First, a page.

|On November 24, 1894, Myra Albert married Frederick
Wiggins in the First Presbyterian Church in Salem. Following
the wedding, friends and family attended a reception at John
and Mary Albert's Victorian home at Winter and Oak Streets.
After the reception, Myra grouped the twelve person wedding party and set up
her camera for a flash powder photograph. She placed the powder
in the pan, lit the paper fuse, and ran to take her place
by her new husband. In the finished image, Fred's eyes were
closed so she made tiny pin-pricks in the negative to "open
them up." Although Myra posed with her head bowed as
a demure bride, only a woman of her talent would attempt to
immortalize herself in that moment.
Myra's mother and father had also married in Salem. By 1869
when Myra was born, "The City of Maples" had passed
from the frontier era of twenty years before. City residents
had a water system, gas for illumination, and plank sidewalks.
Citizens could boast of the Reed Opera House, a theater, a
state library, and a "supreme court room." For intercontinental
transportation, the California Stage Company promoted a five
day trip to San Francisco with a connection to Union Pacific
Railway for its eleven day rail crossing to New York.
Her father was a wealthy man, with the leisure to investigate
the new art of photography. Myra, a clever and energetic young
woman, must have been fascinated by the possibilities of this
new art, but painting was her first enthusiasm. She loved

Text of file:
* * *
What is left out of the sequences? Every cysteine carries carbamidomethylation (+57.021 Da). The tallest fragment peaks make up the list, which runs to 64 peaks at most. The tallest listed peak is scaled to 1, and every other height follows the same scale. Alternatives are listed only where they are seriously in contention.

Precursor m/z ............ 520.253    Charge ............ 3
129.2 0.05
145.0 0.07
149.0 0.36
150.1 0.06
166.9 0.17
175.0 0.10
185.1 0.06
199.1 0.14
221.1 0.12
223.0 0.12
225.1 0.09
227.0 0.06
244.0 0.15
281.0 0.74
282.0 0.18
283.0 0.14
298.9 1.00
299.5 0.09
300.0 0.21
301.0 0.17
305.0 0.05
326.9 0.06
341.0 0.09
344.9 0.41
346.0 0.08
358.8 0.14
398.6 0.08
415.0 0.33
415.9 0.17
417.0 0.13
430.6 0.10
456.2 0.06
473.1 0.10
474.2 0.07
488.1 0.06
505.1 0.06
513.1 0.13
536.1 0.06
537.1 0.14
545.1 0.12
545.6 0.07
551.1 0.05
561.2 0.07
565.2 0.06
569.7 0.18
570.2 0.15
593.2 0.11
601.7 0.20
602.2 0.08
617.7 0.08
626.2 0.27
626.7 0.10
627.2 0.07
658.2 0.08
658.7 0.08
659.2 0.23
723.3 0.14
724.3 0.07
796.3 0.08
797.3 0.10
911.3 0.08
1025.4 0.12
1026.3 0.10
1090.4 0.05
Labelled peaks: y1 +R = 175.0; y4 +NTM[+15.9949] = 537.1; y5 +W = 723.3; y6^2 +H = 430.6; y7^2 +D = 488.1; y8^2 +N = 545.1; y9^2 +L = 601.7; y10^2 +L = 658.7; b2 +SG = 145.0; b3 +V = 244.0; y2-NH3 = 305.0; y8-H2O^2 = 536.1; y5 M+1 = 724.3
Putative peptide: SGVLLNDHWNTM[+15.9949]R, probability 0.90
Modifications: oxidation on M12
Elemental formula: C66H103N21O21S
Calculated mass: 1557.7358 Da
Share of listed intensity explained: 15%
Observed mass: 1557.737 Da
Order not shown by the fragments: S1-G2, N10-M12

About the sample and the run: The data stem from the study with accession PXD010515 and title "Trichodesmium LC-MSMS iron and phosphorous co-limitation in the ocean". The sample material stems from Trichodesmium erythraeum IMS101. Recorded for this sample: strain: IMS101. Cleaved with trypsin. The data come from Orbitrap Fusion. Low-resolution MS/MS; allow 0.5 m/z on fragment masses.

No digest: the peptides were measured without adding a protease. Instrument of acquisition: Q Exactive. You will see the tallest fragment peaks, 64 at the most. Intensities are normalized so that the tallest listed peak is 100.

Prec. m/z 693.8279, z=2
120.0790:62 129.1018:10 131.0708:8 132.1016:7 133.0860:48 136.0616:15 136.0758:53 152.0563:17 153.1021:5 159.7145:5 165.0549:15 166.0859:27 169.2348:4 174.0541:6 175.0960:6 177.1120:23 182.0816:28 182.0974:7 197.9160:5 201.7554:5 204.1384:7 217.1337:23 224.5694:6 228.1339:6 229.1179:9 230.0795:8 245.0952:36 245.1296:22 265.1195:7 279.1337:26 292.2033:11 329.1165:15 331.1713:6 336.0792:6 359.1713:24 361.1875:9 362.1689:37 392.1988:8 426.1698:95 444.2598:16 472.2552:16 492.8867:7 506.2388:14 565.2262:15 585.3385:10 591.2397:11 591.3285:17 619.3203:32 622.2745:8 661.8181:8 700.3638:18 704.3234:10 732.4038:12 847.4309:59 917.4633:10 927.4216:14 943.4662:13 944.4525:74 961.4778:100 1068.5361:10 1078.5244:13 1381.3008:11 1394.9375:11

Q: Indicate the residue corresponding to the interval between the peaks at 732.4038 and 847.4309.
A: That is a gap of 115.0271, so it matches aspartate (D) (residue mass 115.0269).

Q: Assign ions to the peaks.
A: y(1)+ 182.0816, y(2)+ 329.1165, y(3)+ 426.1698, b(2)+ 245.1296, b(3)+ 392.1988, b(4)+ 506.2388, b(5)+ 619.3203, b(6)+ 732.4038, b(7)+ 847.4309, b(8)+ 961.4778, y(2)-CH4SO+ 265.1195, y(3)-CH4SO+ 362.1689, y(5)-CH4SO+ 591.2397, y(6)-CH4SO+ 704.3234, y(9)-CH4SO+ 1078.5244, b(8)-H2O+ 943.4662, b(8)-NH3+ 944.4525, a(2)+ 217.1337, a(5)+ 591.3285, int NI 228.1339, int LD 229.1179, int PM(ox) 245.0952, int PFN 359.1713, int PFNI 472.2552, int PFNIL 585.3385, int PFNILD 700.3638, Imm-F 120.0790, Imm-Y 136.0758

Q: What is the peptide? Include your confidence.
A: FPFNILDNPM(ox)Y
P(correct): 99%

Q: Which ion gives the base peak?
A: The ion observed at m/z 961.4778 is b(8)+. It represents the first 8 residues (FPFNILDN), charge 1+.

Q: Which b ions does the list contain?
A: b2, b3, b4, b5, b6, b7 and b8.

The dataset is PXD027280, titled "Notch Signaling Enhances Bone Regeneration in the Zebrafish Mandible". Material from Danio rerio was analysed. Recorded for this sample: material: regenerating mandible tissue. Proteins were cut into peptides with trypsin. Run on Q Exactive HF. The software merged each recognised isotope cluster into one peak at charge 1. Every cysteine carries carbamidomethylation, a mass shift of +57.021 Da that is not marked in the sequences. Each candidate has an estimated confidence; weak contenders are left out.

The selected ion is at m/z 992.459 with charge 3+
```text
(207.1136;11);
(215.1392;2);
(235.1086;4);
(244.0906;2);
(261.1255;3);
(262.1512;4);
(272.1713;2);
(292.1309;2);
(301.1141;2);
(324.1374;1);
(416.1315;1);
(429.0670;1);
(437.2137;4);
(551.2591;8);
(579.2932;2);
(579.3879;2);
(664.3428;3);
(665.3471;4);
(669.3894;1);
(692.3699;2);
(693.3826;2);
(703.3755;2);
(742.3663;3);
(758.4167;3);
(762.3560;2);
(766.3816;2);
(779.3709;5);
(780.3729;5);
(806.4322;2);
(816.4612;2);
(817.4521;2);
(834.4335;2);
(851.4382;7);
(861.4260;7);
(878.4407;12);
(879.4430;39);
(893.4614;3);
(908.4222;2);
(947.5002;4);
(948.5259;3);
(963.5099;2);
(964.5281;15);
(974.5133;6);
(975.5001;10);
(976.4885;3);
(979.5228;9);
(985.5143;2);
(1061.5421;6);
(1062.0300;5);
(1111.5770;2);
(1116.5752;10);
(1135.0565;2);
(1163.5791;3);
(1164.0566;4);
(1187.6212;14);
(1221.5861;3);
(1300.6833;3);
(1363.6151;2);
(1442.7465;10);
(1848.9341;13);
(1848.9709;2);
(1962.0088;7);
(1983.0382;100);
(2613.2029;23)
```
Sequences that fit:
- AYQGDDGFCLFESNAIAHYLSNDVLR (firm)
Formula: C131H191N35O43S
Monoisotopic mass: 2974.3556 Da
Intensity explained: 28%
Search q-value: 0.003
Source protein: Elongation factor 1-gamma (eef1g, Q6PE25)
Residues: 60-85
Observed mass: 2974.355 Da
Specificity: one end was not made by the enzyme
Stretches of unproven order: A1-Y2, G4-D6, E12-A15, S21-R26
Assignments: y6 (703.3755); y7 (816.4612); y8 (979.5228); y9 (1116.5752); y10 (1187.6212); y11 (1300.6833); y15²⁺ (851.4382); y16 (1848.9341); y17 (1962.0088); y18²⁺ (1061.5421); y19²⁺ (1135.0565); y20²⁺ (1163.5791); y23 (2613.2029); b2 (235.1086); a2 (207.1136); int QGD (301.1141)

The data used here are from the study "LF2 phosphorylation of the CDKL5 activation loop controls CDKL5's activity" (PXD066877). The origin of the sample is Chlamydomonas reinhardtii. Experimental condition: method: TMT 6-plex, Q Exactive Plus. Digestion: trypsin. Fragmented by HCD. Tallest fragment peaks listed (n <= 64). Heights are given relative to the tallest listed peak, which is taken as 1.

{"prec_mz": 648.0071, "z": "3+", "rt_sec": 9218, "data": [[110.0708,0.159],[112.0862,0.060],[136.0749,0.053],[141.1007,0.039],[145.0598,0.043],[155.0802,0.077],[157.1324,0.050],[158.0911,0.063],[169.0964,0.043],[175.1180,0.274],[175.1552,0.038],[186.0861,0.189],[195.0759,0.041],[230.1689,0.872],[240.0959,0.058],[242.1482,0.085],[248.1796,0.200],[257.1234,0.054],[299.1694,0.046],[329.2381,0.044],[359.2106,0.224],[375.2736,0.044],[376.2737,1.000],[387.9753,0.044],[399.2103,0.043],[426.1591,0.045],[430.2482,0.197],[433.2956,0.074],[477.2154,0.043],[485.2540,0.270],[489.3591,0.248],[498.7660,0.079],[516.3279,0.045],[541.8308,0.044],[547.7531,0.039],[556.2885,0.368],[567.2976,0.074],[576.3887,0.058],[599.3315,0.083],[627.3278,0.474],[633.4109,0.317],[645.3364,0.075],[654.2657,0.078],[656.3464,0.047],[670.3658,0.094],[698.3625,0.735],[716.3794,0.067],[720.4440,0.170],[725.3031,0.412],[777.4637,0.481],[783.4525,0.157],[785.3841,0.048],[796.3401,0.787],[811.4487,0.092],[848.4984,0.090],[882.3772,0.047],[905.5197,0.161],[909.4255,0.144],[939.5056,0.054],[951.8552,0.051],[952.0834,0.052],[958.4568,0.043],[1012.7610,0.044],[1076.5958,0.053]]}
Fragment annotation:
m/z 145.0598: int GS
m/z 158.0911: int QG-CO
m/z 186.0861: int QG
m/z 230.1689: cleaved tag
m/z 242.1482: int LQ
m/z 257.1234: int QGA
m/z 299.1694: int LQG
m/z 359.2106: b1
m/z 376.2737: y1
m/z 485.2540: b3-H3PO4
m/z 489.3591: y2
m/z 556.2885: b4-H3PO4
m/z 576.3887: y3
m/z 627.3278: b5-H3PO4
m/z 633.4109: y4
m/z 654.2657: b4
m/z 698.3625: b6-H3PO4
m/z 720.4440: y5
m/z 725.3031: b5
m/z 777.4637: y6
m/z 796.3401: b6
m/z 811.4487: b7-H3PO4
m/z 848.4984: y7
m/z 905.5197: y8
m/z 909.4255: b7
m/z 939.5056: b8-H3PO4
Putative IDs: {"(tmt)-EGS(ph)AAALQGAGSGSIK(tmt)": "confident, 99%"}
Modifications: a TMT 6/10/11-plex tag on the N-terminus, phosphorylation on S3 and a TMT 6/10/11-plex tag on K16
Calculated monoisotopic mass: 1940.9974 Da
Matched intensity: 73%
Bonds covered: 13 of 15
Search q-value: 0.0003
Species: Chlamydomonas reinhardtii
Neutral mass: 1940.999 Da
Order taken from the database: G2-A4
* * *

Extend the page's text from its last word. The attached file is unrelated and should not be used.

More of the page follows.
to record the beauties of her native Willamette Valley and
began private art lessons at about age eighteen. She bought
her first camera in 1889 because her brother wanted a photograph
of a girl friend but soon Myra turned her camera to the beauties
of the Oregon Coast and to life as she saw it around her in
Salem: she photographed her friends at social events or in
sentimental poses and even captured images of Salem's flood
Myra's photographs began to win competitions sponsored by
magazines. Encouraged by her success, she left Salem in 1891
to study at the Art Students League in New York. She remained
there for three years, perfecting her artistic style in painting
and photography, returning to Salem in the summers.
She and future husband Fred Wiggins attended the same church,
belonged to the same tennis club, and enjoyed the new craze
of bicycling. After their marriage, he continued to clerk
at Holverson & Company Dry Goods, sales being an occupation
in which he excelled. Their daughter Mildred, an only child,
was born in 1896.
At the beginning of the twentieth century, photographs entered
in competitions were presented in heavy frames with subject
matter of then popular paintings. Daughter Mildred was often
posed in Dutch costume with background interiors matching
classic European subjects. One of these photographs was even
"pirated" by a cereal company as an advertisement.
Myra's love of natural beauty, and the theme of Native American
women, were also outstanding products of her art. World travel
added to her supply of subjects to photograph. She accomplished
a notable career, while still remaining a devoted daughter,
wife, and mother.
In 1907, the family moved to Toppenish, Washington when Fred
became a partner in the Washington Nursery Company. Myra helped
her husband financially by opening an art studio and school.
She continued to produce an income of her own by painting.
Her career did not end until her death in 1955 at the age
of 86. Her husband died in an accident four months later.
Myra's art, and Fred's dedication to her talents, live on
in over fifty years of outstandingly beautiful photographs,
paintings, and poems.
Compiled by Virginia Green.
Glauber, Carole. Witch of Kodakery, The Photography of Myra
Albert Wiggins 1869-1956. Pullman: Washington State University